Tuition Hikes And Program Cuts As Colleges Cope

By Staff

February 3, 2009

College and university officials throughout the country are anticipating tuition increases and suspended programs as schools struggle to adapt budgets to the current economic climate.

The Hartford Courant reports that for the first time in the University of Connecticut's history, the school will require students to shoulder more of the cost of their education than the state. The state currently covers about 35 percent of the school's budget, tuition and fees cover about 32 percent, and federal grants and other sources pay for the rest. Yet that is about to change, as university administrators are anticipating as much as a 10 percent cutback in state aid, which will very likely necessitate an increase in tuition.

"It'll be a historic turning point for the state and university because the university would be generating more revenue from tuition and fees than from state support," noted UConn President Michael Hogan.

In South Carolina, colleges and universities are facing much the same situation. The State, a South Carolina publication, reports that schools such as Clemson University are expecting an 8 percent drop in state funding this year and are being forced to place new projects on hold or abandon them completely. But Clemson as well as the University of South Carolina insist they will do their best to hold down tuition rates, which are already higher in South Carolina than in other Southern states. Last year, no other state topped South Carolina's 17.7 percent cutback on higher education, and college officials are urging legislators to go easier on them this year.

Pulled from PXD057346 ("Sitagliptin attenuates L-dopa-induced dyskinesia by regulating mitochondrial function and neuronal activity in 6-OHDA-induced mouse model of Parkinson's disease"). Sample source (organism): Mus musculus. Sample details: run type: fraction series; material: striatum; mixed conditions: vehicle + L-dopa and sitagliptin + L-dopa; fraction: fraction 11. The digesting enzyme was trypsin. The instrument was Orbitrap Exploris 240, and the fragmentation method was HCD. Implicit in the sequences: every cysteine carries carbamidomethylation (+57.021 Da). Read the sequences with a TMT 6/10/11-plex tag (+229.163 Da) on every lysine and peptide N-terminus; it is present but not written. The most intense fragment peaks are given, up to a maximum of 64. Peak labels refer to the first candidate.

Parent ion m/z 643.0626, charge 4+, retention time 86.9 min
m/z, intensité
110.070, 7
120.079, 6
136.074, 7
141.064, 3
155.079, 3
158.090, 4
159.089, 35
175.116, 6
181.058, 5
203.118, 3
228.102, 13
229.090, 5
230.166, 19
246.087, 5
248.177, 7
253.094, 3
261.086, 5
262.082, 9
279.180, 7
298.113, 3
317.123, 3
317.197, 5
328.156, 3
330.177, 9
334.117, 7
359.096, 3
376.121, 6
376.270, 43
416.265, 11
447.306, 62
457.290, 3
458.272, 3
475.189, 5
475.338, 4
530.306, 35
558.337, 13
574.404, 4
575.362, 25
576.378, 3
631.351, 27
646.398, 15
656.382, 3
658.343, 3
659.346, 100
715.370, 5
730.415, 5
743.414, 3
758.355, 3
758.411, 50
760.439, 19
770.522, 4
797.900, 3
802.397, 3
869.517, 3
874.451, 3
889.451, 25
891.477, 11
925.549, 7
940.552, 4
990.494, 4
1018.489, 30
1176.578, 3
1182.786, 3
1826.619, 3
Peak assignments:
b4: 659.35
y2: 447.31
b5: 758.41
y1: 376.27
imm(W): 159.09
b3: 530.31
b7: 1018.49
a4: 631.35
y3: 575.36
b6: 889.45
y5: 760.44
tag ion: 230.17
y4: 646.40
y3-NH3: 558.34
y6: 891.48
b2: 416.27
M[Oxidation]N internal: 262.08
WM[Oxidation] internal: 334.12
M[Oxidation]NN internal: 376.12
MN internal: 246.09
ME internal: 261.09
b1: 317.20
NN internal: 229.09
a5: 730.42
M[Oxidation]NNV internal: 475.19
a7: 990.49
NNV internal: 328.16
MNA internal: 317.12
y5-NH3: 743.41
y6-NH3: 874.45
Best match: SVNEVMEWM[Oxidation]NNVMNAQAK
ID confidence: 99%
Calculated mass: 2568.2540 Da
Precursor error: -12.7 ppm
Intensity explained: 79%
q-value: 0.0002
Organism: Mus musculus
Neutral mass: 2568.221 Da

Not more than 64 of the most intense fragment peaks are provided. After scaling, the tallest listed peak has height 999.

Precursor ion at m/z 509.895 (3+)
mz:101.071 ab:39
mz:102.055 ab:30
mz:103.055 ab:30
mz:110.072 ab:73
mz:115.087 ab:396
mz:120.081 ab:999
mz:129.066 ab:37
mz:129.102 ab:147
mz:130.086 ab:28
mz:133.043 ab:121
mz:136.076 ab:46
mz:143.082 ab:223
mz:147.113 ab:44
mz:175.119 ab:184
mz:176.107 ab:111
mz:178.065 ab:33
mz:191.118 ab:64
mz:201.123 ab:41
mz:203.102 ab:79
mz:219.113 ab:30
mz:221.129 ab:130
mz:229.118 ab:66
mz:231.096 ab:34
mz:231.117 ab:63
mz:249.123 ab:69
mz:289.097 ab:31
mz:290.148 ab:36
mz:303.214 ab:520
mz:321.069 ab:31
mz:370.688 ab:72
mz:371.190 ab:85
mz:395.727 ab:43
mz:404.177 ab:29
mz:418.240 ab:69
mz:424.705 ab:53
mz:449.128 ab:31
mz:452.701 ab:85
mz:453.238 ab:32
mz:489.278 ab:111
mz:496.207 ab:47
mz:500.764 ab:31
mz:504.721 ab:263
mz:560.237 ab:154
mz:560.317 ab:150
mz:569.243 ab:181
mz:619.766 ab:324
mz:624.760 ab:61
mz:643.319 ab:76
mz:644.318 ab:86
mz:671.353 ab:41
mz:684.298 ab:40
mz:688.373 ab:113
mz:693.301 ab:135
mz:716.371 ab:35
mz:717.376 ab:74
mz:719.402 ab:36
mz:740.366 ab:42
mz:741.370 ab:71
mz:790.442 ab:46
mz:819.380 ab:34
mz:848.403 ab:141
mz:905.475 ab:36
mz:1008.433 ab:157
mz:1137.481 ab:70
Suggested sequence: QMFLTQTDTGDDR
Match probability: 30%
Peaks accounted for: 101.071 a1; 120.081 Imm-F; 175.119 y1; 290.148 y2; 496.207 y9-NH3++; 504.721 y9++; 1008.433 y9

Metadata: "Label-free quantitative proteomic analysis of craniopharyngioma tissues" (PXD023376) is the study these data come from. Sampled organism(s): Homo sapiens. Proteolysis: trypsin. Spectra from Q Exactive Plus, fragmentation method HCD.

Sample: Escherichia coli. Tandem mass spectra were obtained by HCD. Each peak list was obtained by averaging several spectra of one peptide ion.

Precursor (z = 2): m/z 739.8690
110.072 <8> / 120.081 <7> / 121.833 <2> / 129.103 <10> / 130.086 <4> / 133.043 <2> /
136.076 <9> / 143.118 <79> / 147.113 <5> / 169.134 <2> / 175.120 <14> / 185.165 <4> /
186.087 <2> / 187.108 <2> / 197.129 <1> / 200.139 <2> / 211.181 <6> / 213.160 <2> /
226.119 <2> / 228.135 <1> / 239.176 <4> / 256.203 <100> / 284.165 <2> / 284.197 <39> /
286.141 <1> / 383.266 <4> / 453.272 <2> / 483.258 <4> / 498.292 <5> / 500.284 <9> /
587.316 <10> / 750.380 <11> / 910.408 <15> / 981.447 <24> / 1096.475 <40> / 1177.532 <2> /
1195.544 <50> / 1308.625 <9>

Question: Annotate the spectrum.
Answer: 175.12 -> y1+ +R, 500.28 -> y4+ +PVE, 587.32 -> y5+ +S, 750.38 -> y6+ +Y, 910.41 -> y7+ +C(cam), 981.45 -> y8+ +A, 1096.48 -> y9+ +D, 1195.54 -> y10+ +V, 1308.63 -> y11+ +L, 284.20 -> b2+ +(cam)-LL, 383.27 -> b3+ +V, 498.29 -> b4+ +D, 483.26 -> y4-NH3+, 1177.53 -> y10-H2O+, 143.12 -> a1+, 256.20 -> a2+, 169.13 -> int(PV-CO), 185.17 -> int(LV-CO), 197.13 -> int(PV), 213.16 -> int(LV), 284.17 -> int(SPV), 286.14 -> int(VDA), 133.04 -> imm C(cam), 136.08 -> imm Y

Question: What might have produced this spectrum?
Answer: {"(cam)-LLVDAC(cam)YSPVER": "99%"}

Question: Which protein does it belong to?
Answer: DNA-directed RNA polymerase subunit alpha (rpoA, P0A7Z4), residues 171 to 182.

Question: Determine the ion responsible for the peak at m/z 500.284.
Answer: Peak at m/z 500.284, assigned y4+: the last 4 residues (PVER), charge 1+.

In a related sign of the dire economic times, Brandeis University in Waltham, Massachusetts, recently announced plans to close its Rose Art Museum and auction off the 6,000 works in its collection. Founded in 1961, the museum included art by masters such as Andy Warhol and Roy Lichtenstein, and the decision to close its doors drew harsh criticism from the Association of College and University Museums and Galleries.

Yet Brandeis officials insist that given the financial crisis, they had no choice. The Boston Globe notes that the school is discussing other proposals to reduce its budget deficit, which is reportedly as high as $10 million. These plans include reducing the size of the faculty by 10 percent, increasing enrollment by 12 percent to boost tuition revenue, and eliminating individual academic programs in favor of larger, interdisciplinary divisions. Officials are also considering adding a business program and requiring students to take one summer semester.

The University of Connecticut is contemplating similar cutbacks. Ideas being considered include suspending faculty sabbaticals, replacing printed materials with online publications, delaying replacement of cars, buses, and computers, and eliminating a plan to hire 35 more professionals a year to improve the student/teacher ratio.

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